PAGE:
Invasive species and soil degradation hit Delhi’s dhau tree population

At the BNHS-run Aravalli Forest Nursery and the Delhi Forest Department’s Asola Bhatti Wildlife Sanctuary, dhau is one of the focus species with saplings being grown.

The dhau tree (Anogeissus pendula) is now seen only in patches of Delhi, including the Asola Bhatti Wildlife Sanctuary. (File/IE)
The dhau tree (Anogeissus pendula) is now seen only in patches of Delhi, including the Asola Bhatti Wildlife Sanctuary. (File/IE)

The dhau tree, once ubiquitous to Delhi, is dying a slow death as invasive species and lower soil productivity take their toll. The deciduous species is mostly found in the Aravalli hills and, by extension, was widespread in Delhi’s Ridge area.

The dhau tree (Anogeissus pendula) is now seen only in patches of Delhi, including the Asola Bhatti Wildlife Sanctuary.

Yamuna Biodiversity Park Scientist-in-Charge Faiyaz Khudsar told The Indian Express that the species had started disappearing from Delhi. With the vilayati kikar (Prosopis juliflora), an invasive plant that suppresses other plants’ growth, that came from Mexico, and years of degradation of soil productivity and vegetation have spelled the end of the dhau trees.

Khudsar added there were still some patches near Dhaula Kuan. But this patch is surrounded by the vilayati kikar.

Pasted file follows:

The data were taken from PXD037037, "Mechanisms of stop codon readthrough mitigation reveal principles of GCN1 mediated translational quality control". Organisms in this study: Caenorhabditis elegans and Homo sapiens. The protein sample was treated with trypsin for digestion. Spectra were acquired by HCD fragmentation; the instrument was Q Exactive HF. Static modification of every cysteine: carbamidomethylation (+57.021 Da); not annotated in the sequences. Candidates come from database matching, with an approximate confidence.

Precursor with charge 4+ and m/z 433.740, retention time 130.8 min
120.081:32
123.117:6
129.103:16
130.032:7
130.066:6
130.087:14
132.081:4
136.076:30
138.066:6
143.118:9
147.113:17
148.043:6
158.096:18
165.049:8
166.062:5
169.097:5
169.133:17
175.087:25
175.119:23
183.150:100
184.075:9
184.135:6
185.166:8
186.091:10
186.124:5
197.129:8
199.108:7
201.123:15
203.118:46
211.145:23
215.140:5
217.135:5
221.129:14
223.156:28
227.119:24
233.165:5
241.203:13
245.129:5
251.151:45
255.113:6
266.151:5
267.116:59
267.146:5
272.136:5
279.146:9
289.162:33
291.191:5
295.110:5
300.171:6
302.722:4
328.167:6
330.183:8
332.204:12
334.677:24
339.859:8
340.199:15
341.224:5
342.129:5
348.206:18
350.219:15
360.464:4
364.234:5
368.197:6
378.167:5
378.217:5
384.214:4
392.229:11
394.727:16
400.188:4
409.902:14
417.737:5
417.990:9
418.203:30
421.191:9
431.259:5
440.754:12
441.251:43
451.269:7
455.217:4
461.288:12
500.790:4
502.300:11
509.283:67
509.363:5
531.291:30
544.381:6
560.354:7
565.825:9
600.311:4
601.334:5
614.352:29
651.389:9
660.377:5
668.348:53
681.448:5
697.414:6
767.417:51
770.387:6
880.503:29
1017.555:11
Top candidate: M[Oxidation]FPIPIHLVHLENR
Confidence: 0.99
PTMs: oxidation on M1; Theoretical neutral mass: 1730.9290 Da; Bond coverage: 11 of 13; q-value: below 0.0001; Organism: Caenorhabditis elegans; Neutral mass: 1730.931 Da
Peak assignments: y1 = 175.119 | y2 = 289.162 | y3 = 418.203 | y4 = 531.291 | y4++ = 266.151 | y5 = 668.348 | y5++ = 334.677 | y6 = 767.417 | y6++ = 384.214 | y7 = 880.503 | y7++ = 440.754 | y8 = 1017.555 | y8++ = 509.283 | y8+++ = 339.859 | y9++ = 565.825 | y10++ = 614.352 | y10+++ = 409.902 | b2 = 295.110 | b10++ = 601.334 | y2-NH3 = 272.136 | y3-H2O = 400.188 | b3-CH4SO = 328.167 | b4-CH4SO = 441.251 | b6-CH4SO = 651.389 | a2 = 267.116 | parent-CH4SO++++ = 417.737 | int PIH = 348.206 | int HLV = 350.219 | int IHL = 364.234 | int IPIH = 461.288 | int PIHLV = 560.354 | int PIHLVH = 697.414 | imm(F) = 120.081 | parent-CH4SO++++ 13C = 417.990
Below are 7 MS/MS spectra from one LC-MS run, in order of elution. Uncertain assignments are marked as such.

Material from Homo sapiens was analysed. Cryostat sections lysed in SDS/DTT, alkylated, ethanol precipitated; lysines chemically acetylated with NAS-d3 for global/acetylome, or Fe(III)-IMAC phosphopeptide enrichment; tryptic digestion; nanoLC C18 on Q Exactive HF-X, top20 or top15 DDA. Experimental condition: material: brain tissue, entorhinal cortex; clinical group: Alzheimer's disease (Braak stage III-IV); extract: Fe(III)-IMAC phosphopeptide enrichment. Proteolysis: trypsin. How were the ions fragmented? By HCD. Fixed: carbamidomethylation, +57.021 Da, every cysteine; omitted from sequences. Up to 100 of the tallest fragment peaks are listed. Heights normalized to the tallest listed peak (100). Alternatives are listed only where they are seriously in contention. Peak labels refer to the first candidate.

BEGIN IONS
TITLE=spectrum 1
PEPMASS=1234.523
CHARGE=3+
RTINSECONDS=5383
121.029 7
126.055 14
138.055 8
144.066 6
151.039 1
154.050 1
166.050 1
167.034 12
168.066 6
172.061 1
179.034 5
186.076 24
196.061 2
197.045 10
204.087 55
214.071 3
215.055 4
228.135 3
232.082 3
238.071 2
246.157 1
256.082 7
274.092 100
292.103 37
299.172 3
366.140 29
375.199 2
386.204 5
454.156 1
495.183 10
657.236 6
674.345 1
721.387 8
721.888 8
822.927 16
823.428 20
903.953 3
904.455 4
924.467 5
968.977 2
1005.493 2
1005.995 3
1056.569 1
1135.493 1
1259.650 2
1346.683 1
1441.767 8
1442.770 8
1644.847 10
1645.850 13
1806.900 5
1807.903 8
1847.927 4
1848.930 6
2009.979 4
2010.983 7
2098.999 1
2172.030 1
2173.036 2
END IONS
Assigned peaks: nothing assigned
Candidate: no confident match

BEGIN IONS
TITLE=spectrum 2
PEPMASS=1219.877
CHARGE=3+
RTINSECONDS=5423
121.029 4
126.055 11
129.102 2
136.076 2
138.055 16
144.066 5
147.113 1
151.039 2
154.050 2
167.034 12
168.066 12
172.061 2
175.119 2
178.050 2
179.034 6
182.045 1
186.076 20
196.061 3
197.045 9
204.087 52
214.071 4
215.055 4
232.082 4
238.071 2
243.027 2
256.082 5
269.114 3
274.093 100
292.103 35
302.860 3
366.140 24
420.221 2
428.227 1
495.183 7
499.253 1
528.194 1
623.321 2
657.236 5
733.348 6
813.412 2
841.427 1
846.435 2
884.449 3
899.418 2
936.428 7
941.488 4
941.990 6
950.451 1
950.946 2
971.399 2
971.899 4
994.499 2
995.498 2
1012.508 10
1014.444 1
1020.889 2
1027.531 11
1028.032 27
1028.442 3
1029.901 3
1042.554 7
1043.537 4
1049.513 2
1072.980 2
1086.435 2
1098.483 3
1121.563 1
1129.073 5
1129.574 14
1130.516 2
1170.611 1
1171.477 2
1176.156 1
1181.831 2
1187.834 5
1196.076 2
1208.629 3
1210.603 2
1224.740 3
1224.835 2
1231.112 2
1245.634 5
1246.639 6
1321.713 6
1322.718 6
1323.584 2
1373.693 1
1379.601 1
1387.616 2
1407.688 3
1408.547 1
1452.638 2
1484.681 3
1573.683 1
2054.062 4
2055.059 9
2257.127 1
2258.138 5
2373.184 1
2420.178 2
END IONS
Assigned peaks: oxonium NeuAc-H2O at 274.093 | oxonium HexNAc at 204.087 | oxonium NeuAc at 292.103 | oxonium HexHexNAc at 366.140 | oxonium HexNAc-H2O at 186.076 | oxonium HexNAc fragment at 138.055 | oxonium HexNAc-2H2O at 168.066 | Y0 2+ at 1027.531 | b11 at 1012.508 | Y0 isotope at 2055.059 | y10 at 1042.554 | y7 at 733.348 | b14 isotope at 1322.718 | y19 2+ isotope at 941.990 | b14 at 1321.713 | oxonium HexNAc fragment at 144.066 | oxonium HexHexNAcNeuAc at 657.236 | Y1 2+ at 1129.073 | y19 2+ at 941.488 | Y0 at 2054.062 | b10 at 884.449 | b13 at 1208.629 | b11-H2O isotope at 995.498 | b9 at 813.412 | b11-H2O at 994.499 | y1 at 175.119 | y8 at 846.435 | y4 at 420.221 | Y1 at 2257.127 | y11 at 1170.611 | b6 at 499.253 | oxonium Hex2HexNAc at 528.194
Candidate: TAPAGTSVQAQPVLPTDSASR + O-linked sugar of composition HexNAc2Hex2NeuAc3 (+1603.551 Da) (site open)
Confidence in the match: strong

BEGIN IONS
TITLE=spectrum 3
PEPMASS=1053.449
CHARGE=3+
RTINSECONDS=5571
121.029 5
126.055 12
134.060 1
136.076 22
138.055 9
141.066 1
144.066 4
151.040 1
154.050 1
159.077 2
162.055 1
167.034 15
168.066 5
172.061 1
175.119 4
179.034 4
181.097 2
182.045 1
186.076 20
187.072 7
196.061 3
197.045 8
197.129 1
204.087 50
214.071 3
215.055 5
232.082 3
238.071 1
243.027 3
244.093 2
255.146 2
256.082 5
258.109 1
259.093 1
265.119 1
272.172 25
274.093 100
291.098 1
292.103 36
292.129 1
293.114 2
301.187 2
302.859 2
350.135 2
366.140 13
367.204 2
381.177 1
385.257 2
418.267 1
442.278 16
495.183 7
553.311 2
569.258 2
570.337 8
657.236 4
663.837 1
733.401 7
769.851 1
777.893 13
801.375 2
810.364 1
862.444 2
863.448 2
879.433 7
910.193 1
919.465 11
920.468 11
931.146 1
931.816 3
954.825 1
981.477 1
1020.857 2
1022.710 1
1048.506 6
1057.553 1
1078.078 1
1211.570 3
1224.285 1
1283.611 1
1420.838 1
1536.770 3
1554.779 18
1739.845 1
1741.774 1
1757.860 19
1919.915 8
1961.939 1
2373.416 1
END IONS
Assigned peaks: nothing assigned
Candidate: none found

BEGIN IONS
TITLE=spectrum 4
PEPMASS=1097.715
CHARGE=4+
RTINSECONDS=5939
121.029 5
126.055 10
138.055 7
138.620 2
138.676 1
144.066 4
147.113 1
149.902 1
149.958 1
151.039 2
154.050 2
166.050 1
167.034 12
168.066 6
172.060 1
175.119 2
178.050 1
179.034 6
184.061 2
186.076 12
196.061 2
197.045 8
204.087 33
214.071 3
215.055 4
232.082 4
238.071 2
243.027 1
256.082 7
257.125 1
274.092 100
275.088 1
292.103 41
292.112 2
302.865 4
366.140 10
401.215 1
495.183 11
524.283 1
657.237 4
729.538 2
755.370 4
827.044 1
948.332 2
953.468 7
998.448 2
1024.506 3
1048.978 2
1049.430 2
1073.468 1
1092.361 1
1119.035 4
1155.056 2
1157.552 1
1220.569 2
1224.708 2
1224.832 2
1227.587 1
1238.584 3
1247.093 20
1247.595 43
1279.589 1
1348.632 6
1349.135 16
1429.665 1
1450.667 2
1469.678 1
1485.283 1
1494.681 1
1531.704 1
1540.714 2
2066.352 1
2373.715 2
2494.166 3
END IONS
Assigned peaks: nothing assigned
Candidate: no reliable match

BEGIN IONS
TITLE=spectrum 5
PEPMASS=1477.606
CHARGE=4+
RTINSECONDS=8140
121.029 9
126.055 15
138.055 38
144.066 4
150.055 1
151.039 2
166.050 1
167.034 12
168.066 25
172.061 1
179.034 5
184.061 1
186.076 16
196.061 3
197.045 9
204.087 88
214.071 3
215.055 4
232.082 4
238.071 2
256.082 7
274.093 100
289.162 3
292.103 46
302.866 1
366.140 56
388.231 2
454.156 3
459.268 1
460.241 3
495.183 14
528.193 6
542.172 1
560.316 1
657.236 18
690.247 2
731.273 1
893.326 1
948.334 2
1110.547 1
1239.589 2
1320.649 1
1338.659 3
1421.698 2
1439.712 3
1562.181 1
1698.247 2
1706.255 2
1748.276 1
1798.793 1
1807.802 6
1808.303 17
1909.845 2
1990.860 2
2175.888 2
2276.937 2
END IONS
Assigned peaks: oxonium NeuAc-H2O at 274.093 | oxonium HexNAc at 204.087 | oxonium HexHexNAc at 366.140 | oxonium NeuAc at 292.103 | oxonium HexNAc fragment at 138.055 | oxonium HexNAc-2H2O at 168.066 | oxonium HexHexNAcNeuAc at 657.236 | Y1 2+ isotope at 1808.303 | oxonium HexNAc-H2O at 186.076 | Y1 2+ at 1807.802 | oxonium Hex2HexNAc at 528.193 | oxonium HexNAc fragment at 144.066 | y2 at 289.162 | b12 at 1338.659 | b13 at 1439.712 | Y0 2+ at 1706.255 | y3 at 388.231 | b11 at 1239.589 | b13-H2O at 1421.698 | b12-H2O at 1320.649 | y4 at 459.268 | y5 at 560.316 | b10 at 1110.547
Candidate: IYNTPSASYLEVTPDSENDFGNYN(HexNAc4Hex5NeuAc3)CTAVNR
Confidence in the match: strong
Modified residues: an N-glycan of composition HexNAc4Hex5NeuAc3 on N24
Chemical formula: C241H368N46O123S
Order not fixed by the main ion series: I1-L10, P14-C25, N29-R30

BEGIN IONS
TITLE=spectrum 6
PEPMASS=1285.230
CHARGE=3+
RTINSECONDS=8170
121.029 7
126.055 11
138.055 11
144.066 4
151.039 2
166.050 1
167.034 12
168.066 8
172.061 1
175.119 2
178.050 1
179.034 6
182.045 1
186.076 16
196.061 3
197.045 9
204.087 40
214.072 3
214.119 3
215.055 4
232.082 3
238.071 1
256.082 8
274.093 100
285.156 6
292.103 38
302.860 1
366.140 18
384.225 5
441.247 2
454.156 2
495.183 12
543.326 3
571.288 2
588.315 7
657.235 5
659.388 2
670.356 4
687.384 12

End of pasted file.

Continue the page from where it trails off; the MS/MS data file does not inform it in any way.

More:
The tree doesn’t require too much water and the small leaves make for cattle fodder. The bark is used to manufacture cots and farm equipment.

Sohail Madan, who leads the Conservation Education Centre of the Bombay Natural History Society (BNHS) at the Asola Bhatti Wildlife Sanctuary, told The Indian Express that the sanctuary had tracts of dhau trees. Some of the best dhau patches in the northern Aravallis are at Asola, he said.

Madan added invasive species such as the vilayati kikar had taken over a lot of area. However, the special thing about dhau is it can grow on steep, rocky hills where nothing else can grow. Dhau is losing space on flat ground, but in rocky habitats such as patches of Asola, the dhau tree dominates. Parts of Greater Kailash would have, at some point, been a good habitat for the dhau tree. However, Madan said buildings had taken over.

Pradip Krishen, in his book Trees of Delhi, wrote that the dhau tree could be found only in localised patches of the Ridge at present. However, parts of the Ridge had once been forested with the tree, which thrives on hot, dry slopes, and rocky soil.

Khudsar, of Yamuna Biodiversity Park, said even little rain could make the tree happy. He added that in the Chambal region, the growth was so dense that they made movement difficult.

He added that efforts were being made to bring the trees back to Delhi. Khudsar said they had restored patches of the trees in the Aravalli Biodiversity Park, where there were mining pits.

At the BNHS-run Aravalli Forest Nursery and the Delhi Forest Department’s Asola Bhatti Wildlife Sanctuary, dhau is one of the focus species with saplings being grown.

Madan said around 15,000 dhau trees were grown during the monsoon season. The tree was difficult to grow since it doesn’t grow everywhere, he added.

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